Omar Khan and Paul Huang
Trident Associates, USA
Title: VR Based Landing Aid
OMAR KHAN is currently working as an Engineering Manager for an industrial and commercial firm. In his prior capacities, Omar served at various defense and commercial companies including United Defense, BAE Systems, MAV6 and Curtiss Wright where his roles included research and development, systems engineering, warfare and operations analysis, product management and international business development. Mr. Khan has authored several technical publications in the areas of modeling and simulation for naval weapon systems and holds patents in the same field. He received a Bachelor of Science degree in electrical engineering from the University of Engineering and Technology Lahore, a master of science in electrical engineering from Cleveland State University and an MBA from the University of Minnesota, Twin Cities.
Mr. Huang has over 40 years of engineering experience in academia, electro-hydraulic systems, sensor systems, servo systems, communication systems, robotics, system integration, ordnance systems, and modeling and simulation. Mr. Huang has worked on many naval and army weapon systems. Mr. Huang has served as a consultant for many industries in the area of sensor systems, test equipment, medical devices, and ordnance systems. Mr. Huang is a former artillery officer. He has co-authored two books and over 60 technical publications. Mr. Huang has taught technical courses in different countries. Mr. Huang also holds several US and international patents that ranging from devices, software, to systems. He received MSEE and Ph.D. degrees from University of Minnesota.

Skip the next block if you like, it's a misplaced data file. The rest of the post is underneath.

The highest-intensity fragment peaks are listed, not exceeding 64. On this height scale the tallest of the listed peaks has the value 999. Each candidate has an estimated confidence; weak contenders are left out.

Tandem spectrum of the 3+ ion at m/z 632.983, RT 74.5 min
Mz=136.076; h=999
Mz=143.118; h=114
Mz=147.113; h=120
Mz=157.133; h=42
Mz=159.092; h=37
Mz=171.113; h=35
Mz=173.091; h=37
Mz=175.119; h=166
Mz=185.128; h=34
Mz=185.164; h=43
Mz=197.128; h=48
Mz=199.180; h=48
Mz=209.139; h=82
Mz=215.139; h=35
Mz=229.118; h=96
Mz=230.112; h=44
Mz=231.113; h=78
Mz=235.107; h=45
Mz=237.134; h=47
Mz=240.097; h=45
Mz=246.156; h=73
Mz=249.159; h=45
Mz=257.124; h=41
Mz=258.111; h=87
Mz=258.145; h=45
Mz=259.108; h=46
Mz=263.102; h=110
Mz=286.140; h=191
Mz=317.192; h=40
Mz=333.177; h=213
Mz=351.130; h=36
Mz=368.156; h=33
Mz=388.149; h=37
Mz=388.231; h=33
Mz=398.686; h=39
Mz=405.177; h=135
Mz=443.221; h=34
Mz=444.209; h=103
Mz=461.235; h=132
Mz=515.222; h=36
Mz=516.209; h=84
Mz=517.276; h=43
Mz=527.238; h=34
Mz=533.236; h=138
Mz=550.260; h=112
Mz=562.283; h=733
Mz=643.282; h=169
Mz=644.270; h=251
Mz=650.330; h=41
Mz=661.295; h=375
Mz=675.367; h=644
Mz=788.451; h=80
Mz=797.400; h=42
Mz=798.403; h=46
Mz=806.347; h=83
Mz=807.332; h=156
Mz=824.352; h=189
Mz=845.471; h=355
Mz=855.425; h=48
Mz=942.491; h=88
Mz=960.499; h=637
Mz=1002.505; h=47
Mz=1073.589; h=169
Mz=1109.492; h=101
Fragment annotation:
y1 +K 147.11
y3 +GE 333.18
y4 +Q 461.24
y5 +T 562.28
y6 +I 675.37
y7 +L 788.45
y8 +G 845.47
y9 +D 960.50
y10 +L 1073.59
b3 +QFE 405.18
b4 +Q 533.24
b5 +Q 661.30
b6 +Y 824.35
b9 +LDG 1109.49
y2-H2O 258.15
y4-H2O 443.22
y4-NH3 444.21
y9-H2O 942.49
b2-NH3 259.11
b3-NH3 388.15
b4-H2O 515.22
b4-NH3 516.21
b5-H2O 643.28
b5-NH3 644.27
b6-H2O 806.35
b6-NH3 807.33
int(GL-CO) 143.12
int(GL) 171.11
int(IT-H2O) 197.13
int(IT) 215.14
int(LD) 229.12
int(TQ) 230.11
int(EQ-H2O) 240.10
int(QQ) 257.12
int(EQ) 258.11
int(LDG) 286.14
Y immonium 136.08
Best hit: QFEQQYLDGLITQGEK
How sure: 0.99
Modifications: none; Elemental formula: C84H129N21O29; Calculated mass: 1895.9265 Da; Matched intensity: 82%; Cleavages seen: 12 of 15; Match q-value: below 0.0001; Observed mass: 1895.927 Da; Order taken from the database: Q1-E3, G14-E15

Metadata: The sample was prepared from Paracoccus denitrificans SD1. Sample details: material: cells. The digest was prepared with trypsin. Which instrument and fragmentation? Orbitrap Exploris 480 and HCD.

The use of computer generated high quality real-time video provides engineers/scientists/electronic game designers a powerful tool in so many applications that even the sky is no longer the limit. The advent of micro and nanoelectronics further enables complicated devices to be put into smaller, inexpensive, and robust packages. During the last few years, smaller video-image-based devices have been installed in land-based vehicles to enhance driving comfort, convenience, and safety. These include navigational aids, GPS, collision avoidance devices, surround-view systems and many others. The proliferation of these devices is mainly due to the relatively inexpensive and short life span of land vehicles compared to that of airplanes (and submarines). The authors in the past have developed a concept to aid helicopter pilots to land their craft when it is not possible to use the out-of-the-window view for a safe landing. This paper works further on the development of an aid for landing on a moving platform such as a shipboard heliport. For landing on a shipboard platform, in addition to the obstacles of water spray and mist (due to sea state conditions), frequent fog, and other weather related elements, a moving platform with six degrees of motion (three linear and three angular) creates even more challenges for the pilot. This paper provides a potential solution to the problems listed above. According to the analysis and preliminary computer simulation, the proposed landing aid may even have the potential to become an autonomous landing system and could be used in unmanned aerial vehicles as well.
Key words: real-time, computer generated video image, operator aid, and autonomous systems.